‘Be aware, prepare and take practical actions’: dealing with risks from flooding
A new guide produced by the Know Your Flood Risk campaign and co-authored by one of the speakers at the RGS-IBG’s forthcoming Policy Forum on flood risk management, encourages home owners to do more to protect themselves and their properties from flooding. The ‘Homeowners Guide to Flood Resilience‘ aims to ’empower people to be aware, prepare and take practical precautions to reduce the impact of flooding.’ The guide follows the release of the ‘Bonfield Report‘ last week, setting out the results of a review commissioned by Government into why people do not adequately protect their homes from flooding and how this can be addressed.
By taking practical steps to increase the resistance and resilience of a property to flooding, the value of a claim submitted to insurers can be reduced or home owners can remove the need to claim at all, therefore allowing them access to mainstream insurance premiums. More importantly, the time taken to recover from the effects of flooding can be shortened dramatically: especially pertinent given that the average amount of time people are forced to spend out of their homes once flood-damaged is nine months.
At a time when flooding is projected to get worse, and Government funds are tight, home owners must do more to take responsibility for their own protection. In the foreword to the Guide, Mary Dhonau OBE, one of the authors and Chief Executive of the ‘Know Your Flood Risk‘ campaign, explains that: ‘[Home owners] don’t stop to think about investing in flood prevention as we believe Government should protect us or our insurance will cover it. The sad truth is that with so many of us at risk of flooding, there isn’t enough Government money to protect everyone and your insurance cover might not pick up the full bill.‘
Both of the authors, Mary Dhonau and Carly Rose – who will speak at the Society’s Policy Forum on 8th November, on the topic of ‘Achieving sustainable flood risk management in the UK‘ – have direct experience of being flooded. From their experience and interviews with others who have also been flooded extensively, they have produced a practical set of recommendations to home owners, including a diagram of a house with resilience and resistance measures installed. Resistance measures – designed to keep water out of the home, buying valuable time for furniture and possessions to be moved – include flood barriers, strengthened doors and windows, flood alarms and garden landscaping. Resilience measures, designed to reduce flood damage to buildings once water enters, include stainless steel kitchens, extensive wall and floor tiling, installed with waterproof grout and adhesive, removable stair carpet and quick-release, removable internal doors.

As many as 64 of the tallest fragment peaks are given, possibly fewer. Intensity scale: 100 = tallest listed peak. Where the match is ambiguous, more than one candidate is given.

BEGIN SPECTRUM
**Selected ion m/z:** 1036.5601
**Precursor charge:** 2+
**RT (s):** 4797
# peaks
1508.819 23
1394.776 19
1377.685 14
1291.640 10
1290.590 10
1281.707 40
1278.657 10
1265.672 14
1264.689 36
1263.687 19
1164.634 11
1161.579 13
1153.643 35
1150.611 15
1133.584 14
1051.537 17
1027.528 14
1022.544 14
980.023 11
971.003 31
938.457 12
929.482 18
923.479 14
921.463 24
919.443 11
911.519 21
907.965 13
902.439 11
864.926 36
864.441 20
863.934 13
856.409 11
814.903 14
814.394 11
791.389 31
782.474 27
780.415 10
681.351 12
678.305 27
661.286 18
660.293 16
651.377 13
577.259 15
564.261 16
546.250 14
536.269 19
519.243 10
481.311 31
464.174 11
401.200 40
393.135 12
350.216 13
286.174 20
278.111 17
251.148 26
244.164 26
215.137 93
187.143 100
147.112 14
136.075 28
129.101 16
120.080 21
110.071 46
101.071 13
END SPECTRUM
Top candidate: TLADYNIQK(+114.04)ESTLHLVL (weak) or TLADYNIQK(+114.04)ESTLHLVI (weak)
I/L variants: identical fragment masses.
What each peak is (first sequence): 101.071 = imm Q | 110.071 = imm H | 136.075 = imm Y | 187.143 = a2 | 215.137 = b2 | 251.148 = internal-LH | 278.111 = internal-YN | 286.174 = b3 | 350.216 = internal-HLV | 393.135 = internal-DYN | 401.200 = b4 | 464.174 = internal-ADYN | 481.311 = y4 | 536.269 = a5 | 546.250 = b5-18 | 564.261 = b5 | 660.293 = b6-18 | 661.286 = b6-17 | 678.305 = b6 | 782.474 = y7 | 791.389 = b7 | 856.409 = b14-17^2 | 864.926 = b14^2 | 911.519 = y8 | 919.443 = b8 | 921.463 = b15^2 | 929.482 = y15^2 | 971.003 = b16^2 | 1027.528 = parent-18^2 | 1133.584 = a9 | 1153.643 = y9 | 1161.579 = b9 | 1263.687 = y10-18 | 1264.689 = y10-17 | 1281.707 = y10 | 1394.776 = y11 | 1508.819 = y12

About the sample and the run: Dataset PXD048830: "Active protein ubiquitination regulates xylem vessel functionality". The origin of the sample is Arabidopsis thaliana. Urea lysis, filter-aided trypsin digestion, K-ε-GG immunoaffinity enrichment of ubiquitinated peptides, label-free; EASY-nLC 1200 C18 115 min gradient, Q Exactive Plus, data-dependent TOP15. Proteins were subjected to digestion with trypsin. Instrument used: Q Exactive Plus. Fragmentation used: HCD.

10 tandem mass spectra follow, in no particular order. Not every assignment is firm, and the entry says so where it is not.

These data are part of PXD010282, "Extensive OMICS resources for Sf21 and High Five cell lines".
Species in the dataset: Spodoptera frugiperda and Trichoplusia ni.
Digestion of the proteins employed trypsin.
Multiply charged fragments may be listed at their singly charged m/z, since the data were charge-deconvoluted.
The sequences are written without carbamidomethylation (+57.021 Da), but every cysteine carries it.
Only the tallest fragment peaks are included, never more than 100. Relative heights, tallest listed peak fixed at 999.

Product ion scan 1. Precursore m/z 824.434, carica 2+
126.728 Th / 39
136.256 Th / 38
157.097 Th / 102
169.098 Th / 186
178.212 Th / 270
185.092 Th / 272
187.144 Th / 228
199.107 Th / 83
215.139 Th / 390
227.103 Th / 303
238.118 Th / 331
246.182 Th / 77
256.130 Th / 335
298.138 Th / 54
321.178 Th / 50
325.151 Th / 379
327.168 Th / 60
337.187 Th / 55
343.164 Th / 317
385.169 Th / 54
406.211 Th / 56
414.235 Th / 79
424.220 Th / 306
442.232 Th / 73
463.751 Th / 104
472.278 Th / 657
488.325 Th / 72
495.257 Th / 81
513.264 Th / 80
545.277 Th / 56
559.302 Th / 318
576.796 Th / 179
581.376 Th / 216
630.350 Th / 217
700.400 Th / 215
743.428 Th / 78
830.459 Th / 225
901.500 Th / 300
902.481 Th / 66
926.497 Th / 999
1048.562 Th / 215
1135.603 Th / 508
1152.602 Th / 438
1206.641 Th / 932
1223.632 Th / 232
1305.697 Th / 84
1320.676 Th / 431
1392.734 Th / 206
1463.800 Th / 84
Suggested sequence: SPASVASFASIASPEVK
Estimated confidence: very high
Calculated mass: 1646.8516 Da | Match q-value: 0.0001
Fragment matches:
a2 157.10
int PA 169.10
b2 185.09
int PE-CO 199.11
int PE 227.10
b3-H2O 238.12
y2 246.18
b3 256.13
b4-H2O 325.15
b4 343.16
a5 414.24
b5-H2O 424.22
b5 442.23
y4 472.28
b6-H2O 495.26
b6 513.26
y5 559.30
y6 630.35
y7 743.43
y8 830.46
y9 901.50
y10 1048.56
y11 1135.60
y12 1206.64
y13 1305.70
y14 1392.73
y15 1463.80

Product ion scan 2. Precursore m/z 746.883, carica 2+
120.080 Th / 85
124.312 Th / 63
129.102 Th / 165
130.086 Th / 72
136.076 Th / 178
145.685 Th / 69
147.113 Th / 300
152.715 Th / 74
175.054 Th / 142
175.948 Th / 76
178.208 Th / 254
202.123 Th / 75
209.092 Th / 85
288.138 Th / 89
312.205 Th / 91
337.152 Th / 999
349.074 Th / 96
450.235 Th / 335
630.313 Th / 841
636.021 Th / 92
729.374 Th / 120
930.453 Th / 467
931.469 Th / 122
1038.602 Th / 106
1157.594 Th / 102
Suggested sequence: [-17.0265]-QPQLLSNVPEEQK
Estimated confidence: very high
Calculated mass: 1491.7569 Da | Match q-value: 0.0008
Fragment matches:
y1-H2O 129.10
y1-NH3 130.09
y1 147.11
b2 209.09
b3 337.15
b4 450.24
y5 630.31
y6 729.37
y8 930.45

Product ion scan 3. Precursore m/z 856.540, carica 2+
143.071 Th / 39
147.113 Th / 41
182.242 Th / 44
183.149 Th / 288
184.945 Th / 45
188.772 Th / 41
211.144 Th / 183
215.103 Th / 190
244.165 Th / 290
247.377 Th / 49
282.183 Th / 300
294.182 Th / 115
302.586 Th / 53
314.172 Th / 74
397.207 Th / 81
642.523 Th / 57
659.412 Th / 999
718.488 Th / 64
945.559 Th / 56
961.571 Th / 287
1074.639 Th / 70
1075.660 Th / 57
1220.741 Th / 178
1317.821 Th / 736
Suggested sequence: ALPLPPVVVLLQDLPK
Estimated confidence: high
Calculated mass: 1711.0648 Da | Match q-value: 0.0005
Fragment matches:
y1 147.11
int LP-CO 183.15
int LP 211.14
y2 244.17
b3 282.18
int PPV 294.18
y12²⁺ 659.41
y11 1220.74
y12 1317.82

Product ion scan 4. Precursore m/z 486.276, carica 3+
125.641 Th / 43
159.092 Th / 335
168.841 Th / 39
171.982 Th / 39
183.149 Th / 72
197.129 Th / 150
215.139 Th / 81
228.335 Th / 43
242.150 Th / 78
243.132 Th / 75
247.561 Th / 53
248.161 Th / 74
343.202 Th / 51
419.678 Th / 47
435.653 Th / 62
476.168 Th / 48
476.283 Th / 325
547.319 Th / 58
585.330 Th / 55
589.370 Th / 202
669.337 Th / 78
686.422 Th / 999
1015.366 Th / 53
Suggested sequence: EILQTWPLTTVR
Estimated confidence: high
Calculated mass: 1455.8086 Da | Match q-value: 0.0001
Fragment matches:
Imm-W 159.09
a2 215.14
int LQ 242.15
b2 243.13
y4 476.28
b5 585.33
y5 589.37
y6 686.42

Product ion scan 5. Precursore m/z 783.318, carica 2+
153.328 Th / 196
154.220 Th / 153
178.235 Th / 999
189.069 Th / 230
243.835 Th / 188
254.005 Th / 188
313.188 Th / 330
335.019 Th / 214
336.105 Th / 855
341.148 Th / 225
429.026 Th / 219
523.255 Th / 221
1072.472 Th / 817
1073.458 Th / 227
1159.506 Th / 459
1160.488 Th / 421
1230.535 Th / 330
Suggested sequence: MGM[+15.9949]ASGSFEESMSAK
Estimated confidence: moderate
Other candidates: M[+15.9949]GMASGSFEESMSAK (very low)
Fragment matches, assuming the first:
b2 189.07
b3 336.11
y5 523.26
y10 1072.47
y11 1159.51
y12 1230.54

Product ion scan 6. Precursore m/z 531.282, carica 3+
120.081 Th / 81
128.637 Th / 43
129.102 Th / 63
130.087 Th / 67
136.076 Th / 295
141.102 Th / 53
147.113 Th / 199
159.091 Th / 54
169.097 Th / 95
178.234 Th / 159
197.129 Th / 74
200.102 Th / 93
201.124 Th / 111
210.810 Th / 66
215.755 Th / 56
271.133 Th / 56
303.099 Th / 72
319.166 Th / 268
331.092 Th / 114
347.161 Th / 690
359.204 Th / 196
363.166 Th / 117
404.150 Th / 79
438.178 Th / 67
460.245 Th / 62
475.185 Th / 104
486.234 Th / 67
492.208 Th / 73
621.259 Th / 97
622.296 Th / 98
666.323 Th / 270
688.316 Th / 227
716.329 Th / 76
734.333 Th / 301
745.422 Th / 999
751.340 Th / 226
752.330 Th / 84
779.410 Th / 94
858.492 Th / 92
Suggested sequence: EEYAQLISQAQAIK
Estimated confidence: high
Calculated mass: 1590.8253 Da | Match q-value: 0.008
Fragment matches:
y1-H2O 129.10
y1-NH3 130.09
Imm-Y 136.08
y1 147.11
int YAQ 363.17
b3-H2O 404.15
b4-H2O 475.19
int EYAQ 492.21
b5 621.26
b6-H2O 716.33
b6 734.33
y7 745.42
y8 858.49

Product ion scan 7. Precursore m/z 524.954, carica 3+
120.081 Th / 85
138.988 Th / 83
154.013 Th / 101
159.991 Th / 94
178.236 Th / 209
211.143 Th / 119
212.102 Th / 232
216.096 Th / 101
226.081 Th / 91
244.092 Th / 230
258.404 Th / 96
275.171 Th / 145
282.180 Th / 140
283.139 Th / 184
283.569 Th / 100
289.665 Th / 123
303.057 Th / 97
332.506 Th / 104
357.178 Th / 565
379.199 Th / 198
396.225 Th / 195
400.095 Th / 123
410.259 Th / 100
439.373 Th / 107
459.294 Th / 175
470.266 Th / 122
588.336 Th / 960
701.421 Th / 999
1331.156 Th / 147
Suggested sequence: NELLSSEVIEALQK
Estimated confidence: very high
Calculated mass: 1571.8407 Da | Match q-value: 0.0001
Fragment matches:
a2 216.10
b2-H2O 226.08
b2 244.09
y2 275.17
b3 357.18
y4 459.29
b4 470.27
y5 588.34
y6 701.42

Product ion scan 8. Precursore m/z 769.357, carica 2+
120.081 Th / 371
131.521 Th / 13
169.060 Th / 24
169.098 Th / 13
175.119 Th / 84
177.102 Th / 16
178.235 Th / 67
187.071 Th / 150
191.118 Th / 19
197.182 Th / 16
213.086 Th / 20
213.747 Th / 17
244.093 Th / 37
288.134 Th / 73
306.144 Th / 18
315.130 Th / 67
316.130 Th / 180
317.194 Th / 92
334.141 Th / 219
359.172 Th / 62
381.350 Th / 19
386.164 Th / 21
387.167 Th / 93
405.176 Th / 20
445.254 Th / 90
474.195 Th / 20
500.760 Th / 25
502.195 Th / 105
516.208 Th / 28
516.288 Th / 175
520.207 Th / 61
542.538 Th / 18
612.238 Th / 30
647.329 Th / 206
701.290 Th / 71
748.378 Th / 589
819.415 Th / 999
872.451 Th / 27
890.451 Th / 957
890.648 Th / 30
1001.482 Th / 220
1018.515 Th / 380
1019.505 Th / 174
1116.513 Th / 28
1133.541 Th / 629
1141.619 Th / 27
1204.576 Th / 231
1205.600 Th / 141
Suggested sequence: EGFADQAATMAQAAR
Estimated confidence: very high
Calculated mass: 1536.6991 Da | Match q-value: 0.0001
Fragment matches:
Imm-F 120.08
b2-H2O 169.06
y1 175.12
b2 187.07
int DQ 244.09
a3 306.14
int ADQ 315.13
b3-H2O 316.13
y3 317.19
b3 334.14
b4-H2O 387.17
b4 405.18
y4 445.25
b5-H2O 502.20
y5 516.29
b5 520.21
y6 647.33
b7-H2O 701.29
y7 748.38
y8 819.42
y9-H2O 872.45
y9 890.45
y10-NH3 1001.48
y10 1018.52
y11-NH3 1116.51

The launch of the newly updated guide, first produced in 2014, comes during the Environment Agency’s two-week #floodaware campaign, encouraging home owners to do more to investigate the risk from flooding to their property and to take action to deal with this risk. The guide urges home owners to, at the very least, prepare a flood plan setting out what they would do in the event of a flood – whether to evacuate completely or remove to the upper floors/ a safe space in their property. Flood Re, launched in April 2016, providing subsidised house hold insurance to those areas at high risk of flooding but has been criticised recently for doing little to encourage house holders to build resilience, instead encouraging ‘return to normal’ approaches. From the content of the Guide it is clear that home owners can and should do more, with some simple and some low cost measures, to increase their own preparedness.
Image: Jim Barton. After the Flood, Tweed Green, Peebles. Licensed for re-use under Creative Commons.